While it’s true that forest destruction in Indonesia is at its lowest pace in twenty years, deforestation policies in Indonesia are anything but a model of success.
I wrote this response to the Wall Street Journal article, “Indonesia Shows It’s Possible to Tame Rainforest Destruction.”
With all due respect to Jon Emont and The Wall Street Journal, while it’s true that forest destruction in Indonesia is at its lowest pace in twenty years, deforestation policies in Indonesia are anything but a model of success.
There is no denying the tremendous losses this region has suffered in terms of habitat and biodiversity destruction caused by the clearing of natural forests. However, the issues go far beyond what can be seen on the surface and the article doesn’t thoroughly reflect their effects on the ecosystem and livelihoods in the region.
Indonesia remains one of the world’s largest carbon emitters, with much of its pollution coming from deforestation and peatland clearances by the illegal mega-fires cited in the article. Emont is right that as forests are cleared to make way for industrial ventures and the production of agricultural commodities like palm oil, massive amounts of carbon dioxide and other harmful pollutants are released into the atmosphere. However, despite the articles’ claims, in 2021 Indonesia lost over 200,000 hectares of primary forest. According to the NGO Global Forest Watch, the new forest loss in Indonesia was within areas that Indonesia classifies as secondary forests and thus outside forests that Indonesia classifies as primary. Forest-clearing mega-fires continue to destroy irreplaceable biodiversity and contribute to climate change, which carries a heavy burden on the population of the region and the world.
Emont also mentions that the palm oil industry has stopped opposing deforestation efforts, but that is not quite accurate. The Indonesian government continues to be a vocal opponent of new deforestation efforts. Just look at their opposition to the new EU Deforestation regulations. The country argued that it would put an undue burden on smallholder farmers, but backed off that position in the face of the support of the Indonesian palm oil smallholders union. The country is also openly angered by the new rules and even sent envoys to the EU to defend its policies. Since then the country has continued to resist the new measures by imposing export bans and pledging to fight.
But opposition may not even be necessary because it is also well known that the palm oil industry has various ways to get around no-deforestation pledges. First, mass balance sourcing allows certified and non-certified ingredients to be mixed during shipping and manufacturing. Even palm oil producers working with third-party verifiers like the Rainforest Alliance and RSPO can use mass balance sourcing for palm oil. Although many major consumer brands using mass balance claim that the palm oil used in their products supports the production of certified palm oil, many others, like Kellogg’s, have openly stated that “in the absence of complete, verifiable traceability from suppliers and due to the use of RSPO schemes such as mass balance and credits” they are unable to pinpoint which palm oil mill or plantation their palm materials come from.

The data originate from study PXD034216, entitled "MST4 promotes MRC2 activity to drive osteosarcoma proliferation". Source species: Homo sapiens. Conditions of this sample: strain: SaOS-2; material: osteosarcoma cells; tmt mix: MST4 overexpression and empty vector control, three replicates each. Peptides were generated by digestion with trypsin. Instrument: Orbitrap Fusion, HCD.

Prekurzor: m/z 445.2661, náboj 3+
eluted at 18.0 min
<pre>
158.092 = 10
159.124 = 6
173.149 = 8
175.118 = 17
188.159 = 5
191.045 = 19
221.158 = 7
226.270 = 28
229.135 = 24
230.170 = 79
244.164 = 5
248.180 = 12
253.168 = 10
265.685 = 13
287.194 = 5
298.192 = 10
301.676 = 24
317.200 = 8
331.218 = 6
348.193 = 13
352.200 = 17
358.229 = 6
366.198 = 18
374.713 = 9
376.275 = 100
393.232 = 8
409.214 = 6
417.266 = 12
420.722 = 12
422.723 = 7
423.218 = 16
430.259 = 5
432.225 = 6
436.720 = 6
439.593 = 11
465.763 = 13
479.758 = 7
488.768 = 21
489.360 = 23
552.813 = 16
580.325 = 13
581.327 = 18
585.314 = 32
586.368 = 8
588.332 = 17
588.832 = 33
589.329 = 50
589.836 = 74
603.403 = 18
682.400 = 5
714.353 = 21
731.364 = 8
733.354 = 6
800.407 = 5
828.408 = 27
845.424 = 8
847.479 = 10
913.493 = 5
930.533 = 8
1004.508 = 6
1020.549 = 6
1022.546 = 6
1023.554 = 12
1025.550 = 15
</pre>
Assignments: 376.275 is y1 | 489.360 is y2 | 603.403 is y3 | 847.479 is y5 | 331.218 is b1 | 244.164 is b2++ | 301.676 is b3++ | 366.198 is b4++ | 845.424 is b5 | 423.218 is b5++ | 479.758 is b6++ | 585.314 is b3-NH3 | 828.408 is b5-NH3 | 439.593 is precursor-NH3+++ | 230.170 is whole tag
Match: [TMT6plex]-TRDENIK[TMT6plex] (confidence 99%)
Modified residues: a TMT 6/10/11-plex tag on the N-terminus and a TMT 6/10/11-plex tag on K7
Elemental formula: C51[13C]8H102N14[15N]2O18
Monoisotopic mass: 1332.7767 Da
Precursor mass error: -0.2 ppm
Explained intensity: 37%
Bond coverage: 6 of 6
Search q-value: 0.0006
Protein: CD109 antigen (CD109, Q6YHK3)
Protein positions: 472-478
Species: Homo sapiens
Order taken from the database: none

Moreover, by sourcing palm oil from conglomerates with logging and mining assets, corporate buyers can circumvent zero-deforestation policies by buying from companies that cut down trees in other sectors. Many – the majority, in fact – of the largest Indonesian palm oil operators also have mining or timber interests and most no-deforestation commitments only apply to the palm oil supply chain rather than the entire corporate entity. Even the new EU deforestation law allows cross-commodity deforestation.
Finally, while the decrease in deforestation may be confirmed today, deforestation activity can be easily reversed. Just this week, two more palm oil giants quit the no-deforestation High Carbon Stock Approach (HCSA) initiative. With four of the largest palm oil producers – including Wilmer – now withdrawn from the HCSA, it seems clear that palm oil companies are weakening – not strengthening – their sustainability pledges.
Is it possible that media coverage like this has given palm oil producers breathing room and they are using the good press as a signal they can relax their standards? I fear that this new industry narrative will result in further transgressions and backsliding as well as neglect by the very same policymakers, businesses, and environmentalists that pushed for progress in the first place.
There is no doubt that Indonesia has made progress, but the facts signal that the palm oil industry cannot be trusted to maintain voluntary initiatives to curb deforestation. Sustainable development requires a careful balance between preserving nature and using resources to enable economic development. To truly address the costs of large-scale deforestation, Indonesia should codify deforestation policies into law, support international deforestation efforts, and focus on promoting and enforcing existing regulations to protect its forests. Indonesia must recognize the long-term harms of palm oil production and take actionable steps to protect the environment, its citizens and the world.
This article was previously published on Substack.